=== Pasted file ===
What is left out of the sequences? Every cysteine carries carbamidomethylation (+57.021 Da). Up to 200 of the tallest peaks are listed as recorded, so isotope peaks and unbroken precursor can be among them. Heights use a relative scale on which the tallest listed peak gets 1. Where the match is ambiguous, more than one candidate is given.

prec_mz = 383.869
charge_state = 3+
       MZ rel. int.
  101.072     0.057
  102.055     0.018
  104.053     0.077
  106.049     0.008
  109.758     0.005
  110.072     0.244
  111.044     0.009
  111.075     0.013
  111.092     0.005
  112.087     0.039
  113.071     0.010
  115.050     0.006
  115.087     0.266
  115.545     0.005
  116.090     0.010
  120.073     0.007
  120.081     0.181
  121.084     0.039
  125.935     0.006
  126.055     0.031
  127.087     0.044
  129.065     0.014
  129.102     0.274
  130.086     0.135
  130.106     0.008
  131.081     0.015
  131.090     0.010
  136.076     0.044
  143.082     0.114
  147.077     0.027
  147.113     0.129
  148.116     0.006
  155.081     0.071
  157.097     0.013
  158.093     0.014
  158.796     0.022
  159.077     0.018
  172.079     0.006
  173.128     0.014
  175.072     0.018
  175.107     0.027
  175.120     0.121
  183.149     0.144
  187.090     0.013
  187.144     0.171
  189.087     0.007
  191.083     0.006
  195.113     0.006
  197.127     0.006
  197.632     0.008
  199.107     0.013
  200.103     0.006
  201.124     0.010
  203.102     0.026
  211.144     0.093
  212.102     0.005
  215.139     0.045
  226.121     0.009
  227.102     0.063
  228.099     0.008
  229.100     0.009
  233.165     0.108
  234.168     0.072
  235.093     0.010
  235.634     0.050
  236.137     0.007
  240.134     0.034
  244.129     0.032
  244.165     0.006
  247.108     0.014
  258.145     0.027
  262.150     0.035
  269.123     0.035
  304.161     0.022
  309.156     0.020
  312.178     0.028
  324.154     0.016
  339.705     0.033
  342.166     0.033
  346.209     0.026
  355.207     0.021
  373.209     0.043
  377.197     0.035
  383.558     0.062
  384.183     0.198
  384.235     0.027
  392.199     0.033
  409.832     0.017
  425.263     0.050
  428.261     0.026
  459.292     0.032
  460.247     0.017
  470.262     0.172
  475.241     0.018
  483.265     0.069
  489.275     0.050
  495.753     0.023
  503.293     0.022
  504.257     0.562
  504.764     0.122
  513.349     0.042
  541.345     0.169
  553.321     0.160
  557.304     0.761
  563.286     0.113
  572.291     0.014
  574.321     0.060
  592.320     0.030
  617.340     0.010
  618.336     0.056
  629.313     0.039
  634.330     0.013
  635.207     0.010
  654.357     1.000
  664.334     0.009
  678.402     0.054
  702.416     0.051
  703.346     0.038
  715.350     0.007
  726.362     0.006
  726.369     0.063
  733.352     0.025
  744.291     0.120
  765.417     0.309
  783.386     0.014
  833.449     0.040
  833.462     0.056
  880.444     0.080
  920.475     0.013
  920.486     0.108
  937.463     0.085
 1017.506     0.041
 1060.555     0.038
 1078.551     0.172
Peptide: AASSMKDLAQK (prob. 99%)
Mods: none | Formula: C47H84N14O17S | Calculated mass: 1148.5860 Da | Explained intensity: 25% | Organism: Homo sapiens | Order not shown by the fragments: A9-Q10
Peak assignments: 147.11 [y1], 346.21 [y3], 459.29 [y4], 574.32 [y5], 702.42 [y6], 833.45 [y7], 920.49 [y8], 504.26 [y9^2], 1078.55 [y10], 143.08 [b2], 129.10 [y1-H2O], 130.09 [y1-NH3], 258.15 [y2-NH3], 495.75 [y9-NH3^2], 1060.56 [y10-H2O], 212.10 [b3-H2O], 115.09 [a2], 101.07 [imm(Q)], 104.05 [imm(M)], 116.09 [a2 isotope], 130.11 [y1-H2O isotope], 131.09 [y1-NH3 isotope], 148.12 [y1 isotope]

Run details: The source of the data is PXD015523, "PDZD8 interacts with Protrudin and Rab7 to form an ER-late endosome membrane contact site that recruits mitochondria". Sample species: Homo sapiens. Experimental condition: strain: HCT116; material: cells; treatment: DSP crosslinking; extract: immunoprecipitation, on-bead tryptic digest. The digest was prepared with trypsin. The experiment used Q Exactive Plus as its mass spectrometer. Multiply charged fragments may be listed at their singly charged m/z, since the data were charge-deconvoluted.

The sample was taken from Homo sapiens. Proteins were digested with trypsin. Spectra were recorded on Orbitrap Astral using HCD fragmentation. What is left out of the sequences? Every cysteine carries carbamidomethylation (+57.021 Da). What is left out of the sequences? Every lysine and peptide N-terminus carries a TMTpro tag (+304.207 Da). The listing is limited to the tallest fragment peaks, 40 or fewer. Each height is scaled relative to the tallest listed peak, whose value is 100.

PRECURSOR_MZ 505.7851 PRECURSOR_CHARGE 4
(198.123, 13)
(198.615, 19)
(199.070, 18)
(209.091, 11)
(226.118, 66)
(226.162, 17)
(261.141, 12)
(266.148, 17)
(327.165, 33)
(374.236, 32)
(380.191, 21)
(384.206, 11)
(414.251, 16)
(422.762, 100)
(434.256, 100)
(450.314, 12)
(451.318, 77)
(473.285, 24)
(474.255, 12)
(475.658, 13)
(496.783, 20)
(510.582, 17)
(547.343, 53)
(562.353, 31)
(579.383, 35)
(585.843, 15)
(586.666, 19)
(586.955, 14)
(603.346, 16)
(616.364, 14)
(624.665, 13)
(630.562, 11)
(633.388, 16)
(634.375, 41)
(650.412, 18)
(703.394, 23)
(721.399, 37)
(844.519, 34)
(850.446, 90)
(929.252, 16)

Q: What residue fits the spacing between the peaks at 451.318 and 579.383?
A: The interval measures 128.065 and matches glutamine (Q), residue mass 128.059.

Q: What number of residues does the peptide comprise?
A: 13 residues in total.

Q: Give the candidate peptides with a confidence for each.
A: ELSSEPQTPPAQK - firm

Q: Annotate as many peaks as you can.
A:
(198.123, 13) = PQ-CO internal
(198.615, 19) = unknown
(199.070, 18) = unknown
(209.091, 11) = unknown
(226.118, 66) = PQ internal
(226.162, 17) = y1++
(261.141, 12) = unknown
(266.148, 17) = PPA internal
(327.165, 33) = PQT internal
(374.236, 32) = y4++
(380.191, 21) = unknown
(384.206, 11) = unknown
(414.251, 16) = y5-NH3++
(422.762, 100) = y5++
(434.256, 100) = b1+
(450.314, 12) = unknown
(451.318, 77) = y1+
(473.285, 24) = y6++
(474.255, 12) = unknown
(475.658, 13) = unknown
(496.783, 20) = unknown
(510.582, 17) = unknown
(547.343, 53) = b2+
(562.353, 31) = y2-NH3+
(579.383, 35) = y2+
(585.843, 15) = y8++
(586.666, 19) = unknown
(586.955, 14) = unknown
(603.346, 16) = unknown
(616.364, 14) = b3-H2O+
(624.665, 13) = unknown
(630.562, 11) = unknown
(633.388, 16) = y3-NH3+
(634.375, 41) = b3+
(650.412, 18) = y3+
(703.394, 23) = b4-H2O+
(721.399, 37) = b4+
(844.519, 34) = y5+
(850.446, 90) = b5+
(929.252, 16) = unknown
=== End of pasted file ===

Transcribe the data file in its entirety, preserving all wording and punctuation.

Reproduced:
What is left out of the sequences? Every cysteine carries carbamidomethylation (+57.021 Da). Up to 200 of the tallest peaks are listed as recorded, so isotope peaks and unbroken precursor can be among them. Heights use a relative scale on which the tallest listed peak gets 1. Where the match is ambiguous, more than one candidate is given.

prec_mz = 383.869
charge_state = 3+
       MZ rel. int.
  101.072     0.057
  102.055     0.018
  104.053     0.077
  106.049     0.008
  109.758     0.005
  110.072     0.244
  111.044     0.009
  111.075     0.013
  111.092     0.005
  112.087     0.039
  113.071     0.010
  115.050     0.006
  115.087     0.266
  115.545     0.005
  116.090     0.010
  120.073     0.007
  120.081     0.181
  121.084     0.039
  125.935     0.006
  126.055     0.031
  127.087     0.044
  129.065     0.014
  129.102     0.274
  130.086     0.135
  130.106     0.008
  131.081     0.015
  131.090     0.010
  136.076     0.044
  143.082     0.114
  147.077     0.027
  147.113     0.129
  148.116     0.006
  155.081     0.071
  157.097     0.013
  158.093     0.014
  158.796     0.022
  159.077     0.018
  172.079     0.006
  173.128     0.014
  175.072     0.018
  175.107     0.027
  175.120     0.121
  183.149     0.144
  187.090     0.013
  187.144     0.171
  189.087     0.007
  191.083     0.006
  195.113     0.006
  197.127     0.006
  197.632     0.008
  199.107     0.013
  200.103     0.006
  201.124     0.010
  203.102     0.026
  211.144     0.093
  212.102     0.005
  215.139     0.045
  226.121     0.009
  227.102     0.063
  228.099     0.008
  229.100     0.009
  233.165     0.108
  234.168     0.072
  235.093     0.010
  235.634     0.050
  236.137     0.007
  240.134     0.034
  244.129     0.032
  244.165     0.006
  247.108     0.014
  258.145     0.027
  262.150     0.035
  269.123     0.035
  304.161     0.022
  309.156     0.020
  312.178     0.028
  324.154     0.016
  339.705     0.033
  342.166     0.033
  346.209     0.026
  355.207     0.021
  373.209     0.043
  377.197     0.035
  383.558     0.062
  384.183     0.198
  384.235     0.027
  392.199     0.033
  409.832     0.017
  425.263     0.050
  428.261     0.026
  459.292     0.032
  460.247     0.017
  470.262     0.172
  475.241     0.018
  483.265     0.069
  489.275     0.050
  495.753     0.023
  503.293     0.022
  504.257     0.562
  504.764     0.122
  513.349     0.042
  541.345     0.169
  553.321     0.160
  557.304     0.761
  563.286     0.113
  572.291     0.014
  574.321     0.060
  592.320     0.030
  617.340     0.010
  618.336     0.056
  629.313     0.039
  634.330     0.013
  635.207     0.010
  654.357     1.000
  664.334     0.009
  678.402     0.054
  702.416     0.051
  703.346     0.038
  715.350     0.007
  726.362     0.006
  726.369     0.063
  733.352     0.025
  744.291     0.120
  765.417     0.309
  783.386     0.014
  833.449     0.040
  833.462     0.056
  880.444     0.080
  920.475     0.013
  920.486     0.108
  937.463     0.085
 1017.506     0.041
 1060.555     0.038
 1078.551     0.172
Peptide: AASSMKDLAQK (prob. 99%)
Mods: none | Formula: C47H84N14O17S | Calculated mass: 1148.5860 Da | Explained intensity: 25% | Organism: Homo sapiens | Order not shown by the fragments: A9-Q10
Peak assignments: 147.11 [y1], 346.21 [y3], 459.29 [y4], 574.32 [y5], 702.42 [y6], 833.45 [y7], 920.49 [y8], 504.26 [y9^2], 1078.55 [y10], 143.08 [b2], 129.10 [y1-H2O], 130.09 [y1-NH3], 258.15 [y2-NH3], 495.75 [y9-NH3^2], 1060.56 [y10-H2O], 212.10 [b3-H2O], 115.09 [a2], 101.07 [imm(Q)], 104.05 [imm(M)], 116.09 [a2 isotope], 130.11 [y1-H2O isotope], 131.09 [y1-NH3 isotope], 148.12 [y1 isotope]

Run details: The source of the data is PXD015523, "PDZD8 interacts with Protrudin and Rab7 to form an ER-late endosome membrane contact site that recruits mitochondria". Sample species: Homo sapiens. Experimental condition: strain: HCT116; material: cells; treatment: DSP crosslinking; extract: immunoprecipitation, on-bead tryptic digest. The digest was prepared with trypsin. The experiment used Q Exactive Plus as its mass spectrometer. Multiply charged fragments may be listed at their singly charged m/z, since the data were charge-deconvoluted.

The sample was taken from Homo sapiens. Proteins were digested with trypsin. Spectra were recorded on Orbitrap Astral using HCD fragmentation. What is left out of the sequences? Every cysteine carries carbamidomethylation (+57.021 Da). What is left out of the sequences? Every lysine and peptide N-terminus carries a TMTpro tag (+304.207 Da). The listing is limited to the tallest fragment peaks, 40 or fewer. Each height is scaled relative to the tallest listed peak, whose value is 100.

PRECURSOR_MZ 505.7851 PRECURSOR_CHARGE 4
(198.123, 13)
(198.615, 19)
(199.070, 18)
(209.091, 11)
(226.118, 66)
(226.162, 17)
(261.141, 12)
(266.148, 17)
(327.165, 33)
(374.236, 32)
(380.191, 21)
(384.206, 11)
(414.251, 16)
(422.762, 100)
(434.256, 100)
(450.314, 12)
(451.318, 77)
(473.285, 24)
(474.255, 12)
(475.658, 13)
(496.783, 20)
(510.582, 17)
(547.343, 53)
(562.353, 31)
(579.383, 35)
(585.843, 15)
(586.666, 19)
(586.955, 14)
(603.346, 16)
(616.364, 14)
(624.665, 13)
(630.562, 11)
(633.388, 16)
(634.375, 41)
(650.412, 18)
(703.394, 23)
(721.399, 37)
(844.519, 34)
(850.446, 90)
(929.252, 16)

Q: What residue fits the spacing between the peaks at 451.318 and 579.383?
A: The interval measures 128.065 and matches glutamine (Q), residue mass 128.059.

Q: What number of residues does the peptide comprise?
A: 13 residues in total.

Q: Give the candidate peptides with a confidence for each.
A: ELSSEPQTPPAQK - firm

Q: Annotate as many peaks as you can.
A:
(198.123, 13) = PQ-CO internal
(198.615, 19) = unknown
(199.070, 18) = unknown
(209.091, 11) = unknown
(226.118, 66) = PQ internal
(226.162, 17) = y1++
(261.141, 12) = unknown
(266.148, 17) = PPA internal
(327.165, 33) = PQT internal
(374.236, 32) = y4++
(380.191, 21) = unknown
(384.206, 11) = unknown
(414.251, 16) = y5-NH3++
(422.762, 100) = y5++
(434.256, 100) = b1+
(450.314, 12) = unknown
(451.318, 77) = y1+
(473.285, 24) = y6++
(474.255, 12) = unknown
(475.658, 13) = unknown
(496.783, 20) = unknown
(510.582, 17) = unknown
(547.343, 53) = b2+
(562.353, 31) = y2-NH3+
(579.383, 35) = y2+
(585.843, 15) = y8++
(586.666, 19) = unknown
(586.955, 14) = unknown
(603.346, 16) = unknown
(616.364, 14) = b3-H2O+
(624.665, 13) = unknown
(630.562, 11) = unknown
(633.388, 16) = y3-NH3+
(634.375, 41) = b3+
(650.412, 18) = y3+
(703.394, 23) = b4-H2O+
(721.399, 37) = b4+
(844.519, 34) = y5+
(850.446, 90) = b5+
(929.252, 16) = unknown